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Proc Natl Acad Sci U S A. 1997 Apr 15;94(8):4143-8.

Mice devoid of gamma-aminobutyrate type A receptor beta3 subunit have epilepsy, cleft palate, and hypersensitive behavior.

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  • 1Department of Anesthesiology/Critical Care Medicine, University of Pittsburgh School of Medicine, PA 15261, USA.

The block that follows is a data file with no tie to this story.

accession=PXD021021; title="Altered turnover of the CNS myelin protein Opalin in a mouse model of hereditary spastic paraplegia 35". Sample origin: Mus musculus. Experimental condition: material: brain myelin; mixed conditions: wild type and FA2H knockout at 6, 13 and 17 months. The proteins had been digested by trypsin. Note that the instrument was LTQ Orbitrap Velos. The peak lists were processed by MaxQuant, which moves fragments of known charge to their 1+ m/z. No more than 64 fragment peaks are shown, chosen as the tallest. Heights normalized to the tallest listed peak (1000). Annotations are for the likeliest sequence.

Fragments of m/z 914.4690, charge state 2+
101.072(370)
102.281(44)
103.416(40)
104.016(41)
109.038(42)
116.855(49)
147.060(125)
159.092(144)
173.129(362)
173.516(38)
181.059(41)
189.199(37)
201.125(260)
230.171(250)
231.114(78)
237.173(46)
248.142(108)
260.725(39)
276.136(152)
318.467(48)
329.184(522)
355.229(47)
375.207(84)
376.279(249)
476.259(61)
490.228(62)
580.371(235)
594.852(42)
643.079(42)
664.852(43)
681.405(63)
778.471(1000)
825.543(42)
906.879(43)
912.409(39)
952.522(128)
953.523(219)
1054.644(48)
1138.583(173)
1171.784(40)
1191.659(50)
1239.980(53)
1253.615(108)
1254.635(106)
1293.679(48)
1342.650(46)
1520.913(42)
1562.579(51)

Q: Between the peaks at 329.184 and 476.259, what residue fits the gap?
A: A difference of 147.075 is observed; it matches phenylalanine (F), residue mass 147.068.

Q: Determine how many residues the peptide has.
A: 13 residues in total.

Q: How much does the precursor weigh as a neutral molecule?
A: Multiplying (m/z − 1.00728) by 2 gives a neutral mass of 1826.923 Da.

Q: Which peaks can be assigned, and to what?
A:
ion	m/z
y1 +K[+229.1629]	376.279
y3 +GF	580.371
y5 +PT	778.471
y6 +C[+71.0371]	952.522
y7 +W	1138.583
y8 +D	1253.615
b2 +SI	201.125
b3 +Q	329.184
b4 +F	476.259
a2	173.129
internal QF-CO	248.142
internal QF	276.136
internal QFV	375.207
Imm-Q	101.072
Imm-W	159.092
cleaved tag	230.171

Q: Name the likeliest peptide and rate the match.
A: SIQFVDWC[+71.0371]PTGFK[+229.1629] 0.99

gamma-Aminobutyric acid type A receptors (GABA(A)-Rs) mediate the bulk of rapid inhibitory synaptic transmission in the central nervous system. The beta3 subunit is an essential component of the GABA(A)-R in many brain regions, especially during development, and is implicated in several pathophysiologic processes. We examined mice harboring a beta3 gene inactivated by gene targeting. GABA(A)-R density is approximately halved in brain of beta3-deficient mice, and GABA(A)-R function is severely impaired. Most beta3-deficient mice die as neonates; some neonatal mortality, but not all, is accompanied by cleft palate. beta3-deficient mice that survive are runted until weaning but achieve normal body size by adulthood, although with reduced life span. These mice are fertile but mothers fail to nurture offspring. Brain morphology is grossly normal, but a number of behaviors are abnormal, consistent with the widespread location of the beta3 subunit. The mice are very hyperactive and hyperresponsive to human contact and other sensory stimuli, and often run continuously in tight circles. When held by the tail, they hold all paws in like a ball, which is frequently a sign of neurological impairment. They have difficulty swimming, walking on grids, and fall off platforms and rotarods, although they do not have a jerky gait. beta3-deficient mice display frequent myoclonus and occasional epileptic seizures, documented by electroencephalographic recording. Hyperactivity, lack of coordination, and seizures are consistent with reduced presynaptic inhibition in spinal cord and impaired inhibition in higher cortical centers and/or pleiotropic developmental defects.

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